With just a few clicks, copyright protected work like photos, graphics and videos can be accessed anywhere in the world. Keeping track of copyright laws around the world is no easy task, especially when you realize that there are relatively no physical boundaries to protect content online. It’s with this in mind that having a unified copyright law in Europe becomes so important.
At this point in time, there is no single framework for copyright law in Europe that is valid across all countries on the continent. Instead, each country has its own set of copyright laws, which are backed up by the help of international copyright agreements and EU legislation.
► International Copyright Treaties
International copyright treaties aim to create a minimum level of copyright protection which can be applied across national borders. The most important of these pre-existing agreements is the Berne Convention of 1908. Since its inception in 1887, the agreement, which protects literary and artistic works, has been agreed upon by nearly every country in the world – 176 countries as of July 2018.
The Berne Convention upholds automatic copyright protection without any need for the copyright holder to formally register their work. The agreement guarantees that the work in question is protected for at least 50 years after the death of the copyright holder. In 1993, the EU extended this protection to 70 years.
The application of Lex Loci Protectionis (the application of the law of the place where the property is copyrighted) means that citizens of a participating nation can expect their work to be protected in other such countries. As long as participating countries stick to Berne Convention standards, the rights of the Berne Convention guarantee a minimum safeguard by ensuring the basic rights of the copyright holder. The Berne Convention covers the author’s exploitation rights, as well as their personality rights.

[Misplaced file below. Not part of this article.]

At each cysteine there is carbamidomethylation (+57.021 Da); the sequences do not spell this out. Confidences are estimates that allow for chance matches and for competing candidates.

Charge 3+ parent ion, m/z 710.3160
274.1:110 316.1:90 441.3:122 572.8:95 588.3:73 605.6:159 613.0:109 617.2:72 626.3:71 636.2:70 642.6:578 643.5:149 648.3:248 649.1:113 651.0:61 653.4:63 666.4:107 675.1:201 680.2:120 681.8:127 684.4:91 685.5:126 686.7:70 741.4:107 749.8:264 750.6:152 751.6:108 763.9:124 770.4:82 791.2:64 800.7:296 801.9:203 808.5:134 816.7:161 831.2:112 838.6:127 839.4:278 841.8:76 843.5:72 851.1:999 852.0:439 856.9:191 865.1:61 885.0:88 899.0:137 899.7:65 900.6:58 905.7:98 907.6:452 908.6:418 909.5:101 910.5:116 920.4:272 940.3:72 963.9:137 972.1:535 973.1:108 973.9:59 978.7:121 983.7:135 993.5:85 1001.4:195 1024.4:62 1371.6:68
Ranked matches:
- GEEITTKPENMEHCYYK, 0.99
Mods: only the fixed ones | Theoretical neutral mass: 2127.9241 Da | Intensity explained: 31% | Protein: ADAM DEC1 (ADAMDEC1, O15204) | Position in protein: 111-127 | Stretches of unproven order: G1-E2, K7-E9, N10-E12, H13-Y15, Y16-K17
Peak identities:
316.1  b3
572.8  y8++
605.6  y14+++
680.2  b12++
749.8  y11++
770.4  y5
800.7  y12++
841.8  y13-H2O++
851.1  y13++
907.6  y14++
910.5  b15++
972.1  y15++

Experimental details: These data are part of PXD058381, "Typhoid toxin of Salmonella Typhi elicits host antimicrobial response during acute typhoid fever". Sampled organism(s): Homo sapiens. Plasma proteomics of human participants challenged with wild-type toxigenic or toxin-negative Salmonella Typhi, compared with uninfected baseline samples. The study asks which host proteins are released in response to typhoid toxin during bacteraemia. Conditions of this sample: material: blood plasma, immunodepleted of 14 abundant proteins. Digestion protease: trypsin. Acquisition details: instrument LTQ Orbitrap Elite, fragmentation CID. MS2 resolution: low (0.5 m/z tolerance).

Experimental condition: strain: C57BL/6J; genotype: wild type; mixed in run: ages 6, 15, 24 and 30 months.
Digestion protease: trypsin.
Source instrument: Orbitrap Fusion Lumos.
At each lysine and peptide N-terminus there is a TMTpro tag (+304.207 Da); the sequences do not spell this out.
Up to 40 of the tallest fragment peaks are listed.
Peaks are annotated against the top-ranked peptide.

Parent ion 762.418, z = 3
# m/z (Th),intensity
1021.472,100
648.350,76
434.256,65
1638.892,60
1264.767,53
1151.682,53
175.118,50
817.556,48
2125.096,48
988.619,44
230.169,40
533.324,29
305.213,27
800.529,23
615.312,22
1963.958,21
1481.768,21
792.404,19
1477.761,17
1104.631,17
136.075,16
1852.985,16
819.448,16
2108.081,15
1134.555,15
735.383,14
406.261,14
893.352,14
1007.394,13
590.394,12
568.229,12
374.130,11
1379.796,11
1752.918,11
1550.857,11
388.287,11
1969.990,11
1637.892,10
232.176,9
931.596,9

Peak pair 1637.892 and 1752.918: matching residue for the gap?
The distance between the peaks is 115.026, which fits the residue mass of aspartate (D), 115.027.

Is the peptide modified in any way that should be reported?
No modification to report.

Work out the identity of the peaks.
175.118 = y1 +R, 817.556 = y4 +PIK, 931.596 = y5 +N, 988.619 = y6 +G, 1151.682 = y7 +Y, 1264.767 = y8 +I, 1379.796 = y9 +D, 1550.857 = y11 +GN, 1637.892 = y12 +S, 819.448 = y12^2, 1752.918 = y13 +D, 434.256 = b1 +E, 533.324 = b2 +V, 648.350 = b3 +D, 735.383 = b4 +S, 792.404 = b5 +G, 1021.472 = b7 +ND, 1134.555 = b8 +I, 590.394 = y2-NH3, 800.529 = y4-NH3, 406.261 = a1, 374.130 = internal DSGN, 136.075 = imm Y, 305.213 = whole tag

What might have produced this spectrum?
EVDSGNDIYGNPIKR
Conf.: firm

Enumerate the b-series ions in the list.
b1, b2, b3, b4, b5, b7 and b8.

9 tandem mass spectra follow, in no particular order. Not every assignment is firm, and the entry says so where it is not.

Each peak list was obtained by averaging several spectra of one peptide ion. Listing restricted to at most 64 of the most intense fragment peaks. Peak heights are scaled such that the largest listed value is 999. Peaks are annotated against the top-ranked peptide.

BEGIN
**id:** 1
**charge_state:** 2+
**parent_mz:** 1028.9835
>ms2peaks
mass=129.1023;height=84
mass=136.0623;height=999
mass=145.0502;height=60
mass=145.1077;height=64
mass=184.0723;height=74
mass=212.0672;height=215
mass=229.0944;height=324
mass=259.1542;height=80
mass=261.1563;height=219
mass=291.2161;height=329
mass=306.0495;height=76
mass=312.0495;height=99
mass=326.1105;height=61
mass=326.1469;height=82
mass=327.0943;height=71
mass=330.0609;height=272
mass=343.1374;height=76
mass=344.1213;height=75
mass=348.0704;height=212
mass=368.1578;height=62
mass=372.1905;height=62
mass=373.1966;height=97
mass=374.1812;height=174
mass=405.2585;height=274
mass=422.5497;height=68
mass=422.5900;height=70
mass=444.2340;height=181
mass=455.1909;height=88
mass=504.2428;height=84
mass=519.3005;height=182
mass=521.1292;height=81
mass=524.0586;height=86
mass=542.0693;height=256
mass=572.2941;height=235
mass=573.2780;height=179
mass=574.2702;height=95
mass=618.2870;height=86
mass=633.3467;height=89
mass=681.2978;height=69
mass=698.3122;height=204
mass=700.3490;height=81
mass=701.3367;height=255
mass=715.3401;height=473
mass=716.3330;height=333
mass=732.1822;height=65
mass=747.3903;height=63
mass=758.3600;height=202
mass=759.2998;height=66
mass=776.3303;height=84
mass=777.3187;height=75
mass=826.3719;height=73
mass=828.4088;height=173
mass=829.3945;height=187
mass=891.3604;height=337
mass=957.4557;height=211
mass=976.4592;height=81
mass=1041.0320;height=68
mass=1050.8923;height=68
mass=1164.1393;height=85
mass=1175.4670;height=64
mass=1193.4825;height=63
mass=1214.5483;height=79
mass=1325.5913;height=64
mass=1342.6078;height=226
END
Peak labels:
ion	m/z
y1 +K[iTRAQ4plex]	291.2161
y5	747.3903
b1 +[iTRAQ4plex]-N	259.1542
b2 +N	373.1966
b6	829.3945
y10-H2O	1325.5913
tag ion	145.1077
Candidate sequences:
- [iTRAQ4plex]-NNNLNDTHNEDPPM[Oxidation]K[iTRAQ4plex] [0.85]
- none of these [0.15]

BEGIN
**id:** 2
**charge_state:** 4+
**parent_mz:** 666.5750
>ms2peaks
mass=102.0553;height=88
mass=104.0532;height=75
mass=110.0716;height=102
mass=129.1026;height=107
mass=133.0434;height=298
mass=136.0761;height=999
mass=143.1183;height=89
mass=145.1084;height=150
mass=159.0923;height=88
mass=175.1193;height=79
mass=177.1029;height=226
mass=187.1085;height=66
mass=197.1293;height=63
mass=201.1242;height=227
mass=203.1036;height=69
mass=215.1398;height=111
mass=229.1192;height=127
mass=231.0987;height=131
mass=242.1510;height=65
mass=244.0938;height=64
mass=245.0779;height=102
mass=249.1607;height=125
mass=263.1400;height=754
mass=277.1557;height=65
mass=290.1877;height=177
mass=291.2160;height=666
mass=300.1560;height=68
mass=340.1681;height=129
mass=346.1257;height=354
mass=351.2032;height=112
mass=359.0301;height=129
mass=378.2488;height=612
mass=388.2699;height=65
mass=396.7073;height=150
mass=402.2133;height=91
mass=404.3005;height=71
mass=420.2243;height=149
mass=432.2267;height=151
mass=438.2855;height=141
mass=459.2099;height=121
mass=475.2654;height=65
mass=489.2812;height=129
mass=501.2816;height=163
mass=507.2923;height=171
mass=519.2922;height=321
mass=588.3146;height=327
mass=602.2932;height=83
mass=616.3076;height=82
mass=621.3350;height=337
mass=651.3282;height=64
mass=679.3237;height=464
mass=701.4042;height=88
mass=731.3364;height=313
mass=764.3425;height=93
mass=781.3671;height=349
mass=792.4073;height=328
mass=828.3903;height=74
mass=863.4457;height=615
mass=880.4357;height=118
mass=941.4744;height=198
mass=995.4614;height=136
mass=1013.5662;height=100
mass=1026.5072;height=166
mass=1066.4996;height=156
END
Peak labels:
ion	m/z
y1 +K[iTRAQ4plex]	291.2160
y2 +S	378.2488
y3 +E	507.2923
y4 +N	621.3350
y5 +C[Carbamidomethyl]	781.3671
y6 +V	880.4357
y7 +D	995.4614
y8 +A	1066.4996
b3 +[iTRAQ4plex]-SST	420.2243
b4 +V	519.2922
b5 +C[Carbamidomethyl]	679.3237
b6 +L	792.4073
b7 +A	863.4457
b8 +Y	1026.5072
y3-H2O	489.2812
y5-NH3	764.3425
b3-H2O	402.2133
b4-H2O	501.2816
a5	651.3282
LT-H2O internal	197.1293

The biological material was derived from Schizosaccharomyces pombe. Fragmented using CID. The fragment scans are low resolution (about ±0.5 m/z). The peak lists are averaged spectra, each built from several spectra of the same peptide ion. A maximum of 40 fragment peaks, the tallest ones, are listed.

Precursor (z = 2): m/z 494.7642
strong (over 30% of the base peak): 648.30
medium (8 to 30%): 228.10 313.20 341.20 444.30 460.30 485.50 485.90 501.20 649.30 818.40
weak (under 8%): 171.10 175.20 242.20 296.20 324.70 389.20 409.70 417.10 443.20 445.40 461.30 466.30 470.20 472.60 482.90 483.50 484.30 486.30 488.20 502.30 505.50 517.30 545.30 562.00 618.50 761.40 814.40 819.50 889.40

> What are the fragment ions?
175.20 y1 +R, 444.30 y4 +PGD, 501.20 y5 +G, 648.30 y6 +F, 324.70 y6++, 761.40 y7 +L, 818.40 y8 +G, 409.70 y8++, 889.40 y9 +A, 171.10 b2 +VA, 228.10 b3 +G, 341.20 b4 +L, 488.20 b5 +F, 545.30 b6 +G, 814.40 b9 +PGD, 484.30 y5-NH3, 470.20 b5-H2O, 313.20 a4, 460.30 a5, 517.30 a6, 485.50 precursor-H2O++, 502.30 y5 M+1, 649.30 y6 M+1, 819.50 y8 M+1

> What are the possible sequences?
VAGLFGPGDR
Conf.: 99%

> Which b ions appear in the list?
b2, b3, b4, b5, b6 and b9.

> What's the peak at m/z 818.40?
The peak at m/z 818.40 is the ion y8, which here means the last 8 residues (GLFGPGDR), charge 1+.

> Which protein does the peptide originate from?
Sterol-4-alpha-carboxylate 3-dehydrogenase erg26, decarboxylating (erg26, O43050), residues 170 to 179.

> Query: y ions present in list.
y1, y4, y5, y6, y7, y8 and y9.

► Transnational Guidelines for Unified Copyright Law in Europe
The EU’s attempts to enforce a unified copyright law in Europe have all followed a certain path. Since the 1990s, 14 different guidelines have been issued with the aim of homogenizing copyright law across Europe. Unlike with an act of EU legislation, which would be directly enforceable in member states, each member was given the task of incorporating the EU guidelines into their own legal systems. The responsibility of implementing these guidelines was then handed over to each member state.
► European Copyright - Shaped by the ECJ
The European Court of Justice (ECJ) has always had a significant role to play with regard to European copyright law. The ECJ defines integral terms like ‘work’ & ‘public domain’, and by doing so, creates a definitive standard which can be referred to when a national court has doubts as to a certain term from the copyright guidelines. The ECJ remains, in this regard, an important point of contact.
The ECJ’s ability to quickly adapt means that it is better equipped than EU legislation to deal with fast paced changes in the technology industry. This is how the ECJ has been strongly involved in many of the latest developments to internet regulation, particularly to Linking and Framing. EU legislation, on the other hand, simply cannot keep pace. The last big policy change it announced came in 2001, the very same year that Google began it’s image search service and long before Facebook or Instagram became so influential.